L’avenir de l’Europe passe par le sud de la Méditerranée

PARIS – La crise économique frappe maintenant les deux rives de la Méditerranée et le danger d’une récession durable est devenu bien réel. Les politiques d’austérité menées en Europe risquent d’avoir un effet contraire à celui désiré et de mettre durablement en péril les perspectives de croissance, creusant ainsi les déficits budgétaires et le chômage. Et les pays de la rive sud de la Méditerranée ne peuvent espérer retrouver en Asie et aux Etats-Unis les investissements et les occasions qu’ils perdent aujourd’hui en Europe, en tout cas pas à court terme.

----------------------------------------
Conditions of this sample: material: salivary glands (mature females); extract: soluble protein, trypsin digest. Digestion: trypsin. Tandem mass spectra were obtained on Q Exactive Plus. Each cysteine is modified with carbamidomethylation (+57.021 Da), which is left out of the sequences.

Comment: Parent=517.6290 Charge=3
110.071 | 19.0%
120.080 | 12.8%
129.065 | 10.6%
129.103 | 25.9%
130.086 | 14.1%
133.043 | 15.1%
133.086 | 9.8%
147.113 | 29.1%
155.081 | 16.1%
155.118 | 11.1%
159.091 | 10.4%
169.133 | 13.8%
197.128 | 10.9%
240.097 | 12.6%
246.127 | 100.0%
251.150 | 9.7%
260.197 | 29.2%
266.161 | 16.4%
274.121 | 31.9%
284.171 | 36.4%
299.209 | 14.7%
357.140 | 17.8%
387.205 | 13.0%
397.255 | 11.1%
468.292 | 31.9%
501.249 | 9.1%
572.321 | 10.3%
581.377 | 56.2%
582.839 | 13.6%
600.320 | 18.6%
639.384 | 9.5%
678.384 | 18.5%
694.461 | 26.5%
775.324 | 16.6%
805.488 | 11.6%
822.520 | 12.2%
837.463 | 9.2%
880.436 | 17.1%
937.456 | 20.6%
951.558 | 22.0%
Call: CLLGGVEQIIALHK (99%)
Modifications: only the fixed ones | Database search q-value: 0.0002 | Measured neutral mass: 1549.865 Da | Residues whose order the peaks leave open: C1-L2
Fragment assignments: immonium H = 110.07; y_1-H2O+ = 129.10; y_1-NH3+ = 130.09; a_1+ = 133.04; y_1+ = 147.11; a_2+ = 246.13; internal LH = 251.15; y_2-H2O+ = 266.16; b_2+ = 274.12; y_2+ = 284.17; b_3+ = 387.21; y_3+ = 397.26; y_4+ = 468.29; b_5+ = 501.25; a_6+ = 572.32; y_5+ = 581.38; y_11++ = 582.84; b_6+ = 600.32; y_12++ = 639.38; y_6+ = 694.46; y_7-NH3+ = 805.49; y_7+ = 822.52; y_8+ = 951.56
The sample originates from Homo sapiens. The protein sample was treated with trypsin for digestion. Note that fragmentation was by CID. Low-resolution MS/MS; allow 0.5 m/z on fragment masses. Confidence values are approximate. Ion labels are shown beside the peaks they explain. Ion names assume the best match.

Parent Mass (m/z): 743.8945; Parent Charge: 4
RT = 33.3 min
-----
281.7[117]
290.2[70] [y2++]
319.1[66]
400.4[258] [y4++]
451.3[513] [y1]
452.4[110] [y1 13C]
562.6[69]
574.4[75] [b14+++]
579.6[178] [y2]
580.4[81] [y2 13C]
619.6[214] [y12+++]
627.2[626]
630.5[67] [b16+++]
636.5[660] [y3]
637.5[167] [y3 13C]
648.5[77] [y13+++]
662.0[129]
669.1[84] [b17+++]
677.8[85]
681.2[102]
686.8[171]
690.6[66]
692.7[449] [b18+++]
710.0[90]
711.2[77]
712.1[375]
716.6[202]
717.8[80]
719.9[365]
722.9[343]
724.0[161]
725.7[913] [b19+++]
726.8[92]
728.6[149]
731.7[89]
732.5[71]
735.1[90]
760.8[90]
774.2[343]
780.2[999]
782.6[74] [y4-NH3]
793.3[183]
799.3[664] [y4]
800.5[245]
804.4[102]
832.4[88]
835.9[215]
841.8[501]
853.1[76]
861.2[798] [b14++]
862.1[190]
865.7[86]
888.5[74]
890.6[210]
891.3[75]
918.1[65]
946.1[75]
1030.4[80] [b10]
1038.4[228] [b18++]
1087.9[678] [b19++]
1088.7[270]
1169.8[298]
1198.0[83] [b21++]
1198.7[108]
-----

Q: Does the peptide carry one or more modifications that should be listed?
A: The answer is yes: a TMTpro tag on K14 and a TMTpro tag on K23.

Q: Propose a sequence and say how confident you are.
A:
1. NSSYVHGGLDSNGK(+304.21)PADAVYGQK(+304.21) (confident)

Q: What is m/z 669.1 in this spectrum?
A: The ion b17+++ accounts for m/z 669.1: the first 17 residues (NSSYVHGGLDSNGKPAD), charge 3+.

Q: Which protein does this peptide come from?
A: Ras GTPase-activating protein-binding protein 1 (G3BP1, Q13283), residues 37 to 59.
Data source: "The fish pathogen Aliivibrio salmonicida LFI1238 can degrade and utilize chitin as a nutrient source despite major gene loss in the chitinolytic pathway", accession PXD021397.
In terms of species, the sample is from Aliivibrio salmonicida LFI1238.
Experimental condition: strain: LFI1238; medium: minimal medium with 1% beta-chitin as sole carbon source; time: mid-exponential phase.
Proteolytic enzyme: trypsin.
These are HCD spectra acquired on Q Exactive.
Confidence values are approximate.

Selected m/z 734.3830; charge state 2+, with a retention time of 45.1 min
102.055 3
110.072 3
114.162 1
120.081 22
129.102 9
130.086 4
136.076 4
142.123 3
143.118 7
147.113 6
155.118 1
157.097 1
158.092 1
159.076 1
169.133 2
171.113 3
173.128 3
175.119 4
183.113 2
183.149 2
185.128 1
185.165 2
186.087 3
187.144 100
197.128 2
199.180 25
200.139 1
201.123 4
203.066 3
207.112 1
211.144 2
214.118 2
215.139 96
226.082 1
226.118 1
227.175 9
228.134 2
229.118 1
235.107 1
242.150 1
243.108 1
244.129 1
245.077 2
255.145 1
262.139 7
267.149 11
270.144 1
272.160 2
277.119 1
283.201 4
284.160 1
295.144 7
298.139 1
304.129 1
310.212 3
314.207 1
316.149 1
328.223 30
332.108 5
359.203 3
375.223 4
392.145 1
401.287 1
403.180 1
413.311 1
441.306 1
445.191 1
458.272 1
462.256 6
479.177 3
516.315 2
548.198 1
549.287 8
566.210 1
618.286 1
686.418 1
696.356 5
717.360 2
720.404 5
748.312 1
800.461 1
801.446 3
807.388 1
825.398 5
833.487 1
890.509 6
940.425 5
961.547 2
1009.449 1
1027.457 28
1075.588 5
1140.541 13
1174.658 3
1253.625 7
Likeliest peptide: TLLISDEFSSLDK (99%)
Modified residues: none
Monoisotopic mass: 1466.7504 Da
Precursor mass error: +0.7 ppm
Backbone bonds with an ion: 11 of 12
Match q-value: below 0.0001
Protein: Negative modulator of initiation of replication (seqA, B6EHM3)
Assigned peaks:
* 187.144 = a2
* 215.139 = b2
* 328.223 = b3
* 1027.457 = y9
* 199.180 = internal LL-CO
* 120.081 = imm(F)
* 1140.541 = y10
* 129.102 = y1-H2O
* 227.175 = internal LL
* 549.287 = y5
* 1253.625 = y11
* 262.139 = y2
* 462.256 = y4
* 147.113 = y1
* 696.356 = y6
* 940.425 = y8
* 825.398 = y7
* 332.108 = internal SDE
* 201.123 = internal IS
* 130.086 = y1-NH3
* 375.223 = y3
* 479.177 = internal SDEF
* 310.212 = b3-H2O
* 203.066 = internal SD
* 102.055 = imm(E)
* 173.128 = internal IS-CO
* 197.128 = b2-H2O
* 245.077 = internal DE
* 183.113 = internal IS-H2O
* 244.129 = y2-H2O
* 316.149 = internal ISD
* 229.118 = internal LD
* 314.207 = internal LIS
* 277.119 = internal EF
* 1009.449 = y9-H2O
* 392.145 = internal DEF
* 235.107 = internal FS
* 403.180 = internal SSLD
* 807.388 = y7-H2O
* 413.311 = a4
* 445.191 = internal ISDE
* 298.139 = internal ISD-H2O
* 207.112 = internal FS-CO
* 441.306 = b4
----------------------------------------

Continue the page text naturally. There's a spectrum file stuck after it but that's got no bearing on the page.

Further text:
Dans ce contexte – et en particulier au regard des bouleversements politiques intervenus dans les pays de la rive sud de la Méditerranée – relancer le processus euro-méditerranéen et lui donner une nouvelle dimension serait bénéfique pour les deux régions.

Le processus de Barcelone, initié en 1995 par Jacques Delors en tant que président de la Commission européenne, avait certes ses mérites, mais il n’a pas su répondre aux attentes créées. En 2005, à l’occasion du 10e anniversaire de ce processus, je me suis jointe à des dirigeants politiques des deux rives de la Méditerranée pour demander une reformulation de ce partenariat par le biais de la création d’une communauté euro-méditerranéenne.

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